Disc Engines.

Updated: 11 June 2006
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The disc engine was was highly ingenious variation on the rotary engine. A disc rotated and wobbled- for want of a better word- in a closed chamber with the working fluid entering alternately on either side of the disc. Most people have some difficulty in visualising how this works- it's very much a 3D process.


In 1820-something (the exact date appears to be obscure) the mill-owners Edward & James Dakeyne commissioned a a hydraulic engine (aka a water engine) to make use of high-pressure water available near their factory site. The basic design was similiar to the Davie engine below, but with the shaft vertical.

For more details see this remarkable website: Dakeynes Disc (external link)


Left: Davie's Disc Engine: 1836.

"A disc b, is fixed to an oscillating shaft,a, which swings in a circuit pivoted in the disc crank,c. The cylinder heads are cones in the apex of which the ball bearing of the shaft oscillates. The outer shell of the cylinder,d, is spherical over which the disc moves. Steam enters alternately on either side of the piston." Through valves which are not shown, presumably? Or are no valves required, as in the Dakeyne engine?

This figure and the one below comes from "Mechanical Movements, Devices and Appliances" by Gardner D Hiscox, published by Sampson Low, Marston & Co in 1899. For each design the title, and the parts of the captions that are in quotes, are taken from the original book.

Left: Reuleaux Engine or Pump.

"A disc on a fixed shaft. The cylinder swings on a central spherical bearing, carrying an arm pivoted in a crank."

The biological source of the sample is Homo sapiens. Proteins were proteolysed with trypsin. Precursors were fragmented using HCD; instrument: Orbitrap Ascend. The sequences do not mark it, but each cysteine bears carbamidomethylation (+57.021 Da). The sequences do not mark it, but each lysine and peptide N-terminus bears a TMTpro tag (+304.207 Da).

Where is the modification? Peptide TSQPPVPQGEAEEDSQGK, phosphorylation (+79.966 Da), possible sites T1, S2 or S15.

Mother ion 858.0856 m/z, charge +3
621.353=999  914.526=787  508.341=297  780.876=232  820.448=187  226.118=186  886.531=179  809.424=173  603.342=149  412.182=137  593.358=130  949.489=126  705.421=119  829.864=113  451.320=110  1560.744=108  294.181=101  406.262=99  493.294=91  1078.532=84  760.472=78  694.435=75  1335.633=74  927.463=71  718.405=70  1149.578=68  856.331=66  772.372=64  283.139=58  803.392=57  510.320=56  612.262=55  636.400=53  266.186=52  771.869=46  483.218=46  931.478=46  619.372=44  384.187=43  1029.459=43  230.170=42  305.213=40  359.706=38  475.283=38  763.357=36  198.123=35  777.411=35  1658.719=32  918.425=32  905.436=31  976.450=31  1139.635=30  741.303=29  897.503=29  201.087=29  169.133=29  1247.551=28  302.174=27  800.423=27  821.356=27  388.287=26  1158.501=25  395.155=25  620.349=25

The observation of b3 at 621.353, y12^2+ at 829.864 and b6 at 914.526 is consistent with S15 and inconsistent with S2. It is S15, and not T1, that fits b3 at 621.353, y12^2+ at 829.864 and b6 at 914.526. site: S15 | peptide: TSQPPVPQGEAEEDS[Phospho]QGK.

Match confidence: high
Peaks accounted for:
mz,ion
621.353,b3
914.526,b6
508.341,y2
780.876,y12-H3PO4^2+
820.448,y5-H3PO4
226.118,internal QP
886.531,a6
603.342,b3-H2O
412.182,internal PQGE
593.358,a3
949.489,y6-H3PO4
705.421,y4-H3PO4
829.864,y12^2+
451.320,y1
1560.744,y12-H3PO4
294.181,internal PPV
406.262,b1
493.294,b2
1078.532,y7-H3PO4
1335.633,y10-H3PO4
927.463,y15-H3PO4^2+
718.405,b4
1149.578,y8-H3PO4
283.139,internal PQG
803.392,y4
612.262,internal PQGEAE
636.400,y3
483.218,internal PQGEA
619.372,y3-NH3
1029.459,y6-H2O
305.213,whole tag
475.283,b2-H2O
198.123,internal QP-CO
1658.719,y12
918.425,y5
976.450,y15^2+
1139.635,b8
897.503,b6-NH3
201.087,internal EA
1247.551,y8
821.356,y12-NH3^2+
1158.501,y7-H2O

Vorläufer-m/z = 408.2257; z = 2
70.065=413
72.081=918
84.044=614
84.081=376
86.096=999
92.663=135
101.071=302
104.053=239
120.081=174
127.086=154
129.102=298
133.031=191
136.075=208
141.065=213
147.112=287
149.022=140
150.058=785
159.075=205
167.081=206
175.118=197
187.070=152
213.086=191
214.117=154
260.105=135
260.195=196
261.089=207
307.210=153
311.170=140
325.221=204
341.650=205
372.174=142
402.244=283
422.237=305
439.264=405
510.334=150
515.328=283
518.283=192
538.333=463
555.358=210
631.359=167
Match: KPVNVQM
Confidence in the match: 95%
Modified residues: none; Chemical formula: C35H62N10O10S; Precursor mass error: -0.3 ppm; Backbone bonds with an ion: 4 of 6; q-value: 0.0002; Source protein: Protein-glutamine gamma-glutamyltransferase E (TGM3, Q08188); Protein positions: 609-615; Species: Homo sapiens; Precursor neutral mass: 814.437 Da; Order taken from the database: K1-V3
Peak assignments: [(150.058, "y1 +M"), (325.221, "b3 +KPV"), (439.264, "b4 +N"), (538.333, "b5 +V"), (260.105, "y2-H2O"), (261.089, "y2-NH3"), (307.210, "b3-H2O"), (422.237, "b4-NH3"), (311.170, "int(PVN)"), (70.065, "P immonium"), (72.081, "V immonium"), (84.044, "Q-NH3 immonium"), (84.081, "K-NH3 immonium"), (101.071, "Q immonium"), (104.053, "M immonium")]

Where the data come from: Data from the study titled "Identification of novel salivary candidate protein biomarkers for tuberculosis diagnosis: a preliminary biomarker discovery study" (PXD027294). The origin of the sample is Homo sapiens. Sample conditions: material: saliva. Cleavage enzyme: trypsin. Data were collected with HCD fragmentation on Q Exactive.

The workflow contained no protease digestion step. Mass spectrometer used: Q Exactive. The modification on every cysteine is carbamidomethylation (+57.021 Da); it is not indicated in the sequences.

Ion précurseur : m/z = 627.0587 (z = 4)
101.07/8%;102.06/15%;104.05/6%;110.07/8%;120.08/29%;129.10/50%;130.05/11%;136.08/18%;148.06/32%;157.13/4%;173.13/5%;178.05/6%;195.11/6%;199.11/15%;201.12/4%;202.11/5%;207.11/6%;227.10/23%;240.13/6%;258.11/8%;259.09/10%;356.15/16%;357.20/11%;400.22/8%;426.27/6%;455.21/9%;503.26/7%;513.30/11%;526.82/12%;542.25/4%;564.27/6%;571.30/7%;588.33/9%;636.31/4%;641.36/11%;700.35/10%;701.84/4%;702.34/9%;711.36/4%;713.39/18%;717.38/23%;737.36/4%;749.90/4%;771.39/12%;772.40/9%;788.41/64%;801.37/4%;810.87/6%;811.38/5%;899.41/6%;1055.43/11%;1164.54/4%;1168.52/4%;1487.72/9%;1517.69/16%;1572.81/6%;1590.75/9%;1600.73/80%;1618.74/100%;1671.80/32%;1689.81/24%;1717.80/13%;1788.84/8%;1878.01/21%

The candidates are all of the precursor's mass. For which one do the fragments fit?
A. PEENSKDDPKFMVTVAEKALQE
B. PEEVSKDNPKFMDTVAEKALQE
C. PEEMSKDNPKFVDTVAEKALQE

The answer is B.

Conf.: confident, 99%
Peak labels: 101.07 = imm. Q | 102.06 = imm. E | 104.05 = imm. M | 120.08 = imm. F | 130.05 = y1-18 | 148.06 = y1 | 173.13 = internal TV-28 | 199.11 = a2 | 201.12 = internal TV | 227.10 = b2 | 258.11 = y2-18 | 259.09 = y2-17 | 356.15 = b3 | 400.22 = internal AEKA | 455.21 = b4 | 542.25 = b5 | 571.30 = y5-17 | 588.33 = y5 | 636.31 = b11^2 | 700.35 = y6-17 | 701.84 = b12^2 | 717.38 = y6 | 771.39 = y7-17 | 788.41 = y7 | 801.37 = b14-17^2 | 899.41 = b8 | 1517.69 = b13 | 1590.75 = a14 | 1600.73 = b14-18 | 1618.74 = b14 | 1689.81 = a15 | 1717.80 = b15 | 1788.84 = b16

In this case the disc is fixed and the casing rotates around it; the opposite of the Davie engine above.

The name applied by Hiscox is misleading. Reuleaux certainly did not invent this engine, he merely analysed it in his book on kinematics.

Left: The Ericsson Engine: 1840.

Section from the side. Note the principle is not quite the same as the disc engines above. This engine was originated by John Ericsson, who was also involved in hot-air engines, and many other engineering endeavours.

An engine of this sort is believed to have driven the printing presses of the Times newspaper in London for some years. It is possible that it was particularily suitable for this job because the torque was more constant than that of a conventional piston-and-crank steam engine, but at the moment this is pure speculation.

Left: The Ericsson Engine: 1840.

Section looking from one end.

This engine was compared with The Tower Spherical Engine.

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